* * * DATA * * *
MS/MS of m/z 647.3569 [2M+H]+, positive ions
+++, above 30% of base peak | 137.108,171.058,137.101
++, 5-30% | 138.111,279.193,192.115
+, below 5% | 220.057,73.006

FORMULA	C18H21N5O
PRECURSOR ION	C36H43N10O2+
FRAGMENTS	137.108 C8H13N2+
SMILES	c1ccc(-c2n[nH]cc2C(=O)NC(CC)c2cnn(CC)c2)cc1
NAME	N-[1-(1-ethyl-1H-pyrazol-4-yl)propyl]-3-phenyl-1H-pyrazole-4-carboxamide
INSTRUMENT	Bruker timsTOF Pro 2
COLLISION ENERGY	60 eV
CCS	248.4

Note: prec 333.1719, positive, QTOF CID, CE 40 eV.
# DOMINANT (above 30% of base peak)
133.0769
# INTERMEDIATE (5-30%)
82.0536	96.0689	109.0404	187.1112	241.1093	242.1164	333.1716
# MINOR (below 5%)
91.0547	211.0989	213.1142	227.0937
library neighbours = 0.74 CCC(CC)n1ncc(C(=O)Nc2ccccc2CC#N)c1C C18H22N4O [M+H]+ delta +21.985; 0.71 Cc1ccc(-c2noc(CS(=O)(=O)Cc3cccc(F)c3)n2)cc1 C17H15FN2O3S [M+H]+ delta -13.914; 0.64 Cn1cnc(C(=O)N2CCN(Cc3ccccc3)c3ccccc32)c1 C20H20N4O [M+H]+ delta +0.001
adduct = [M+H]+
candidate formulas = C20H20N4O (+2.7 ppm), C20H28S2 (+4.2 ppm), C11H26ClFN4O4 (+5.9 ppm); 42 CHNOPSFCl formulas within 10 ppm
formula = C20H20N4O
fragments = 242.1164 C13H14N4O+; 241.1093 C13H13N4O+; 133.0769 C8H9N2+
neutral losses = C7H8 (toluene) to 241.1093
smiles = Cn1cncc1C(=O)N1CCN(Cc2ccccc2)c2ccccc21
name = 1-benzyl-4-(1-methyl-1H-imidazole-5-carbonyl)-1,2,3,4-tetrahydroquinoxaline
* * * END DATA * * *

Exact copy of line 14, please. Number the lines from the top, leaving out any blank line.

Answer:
# DOMINANT (above 30% of base peak)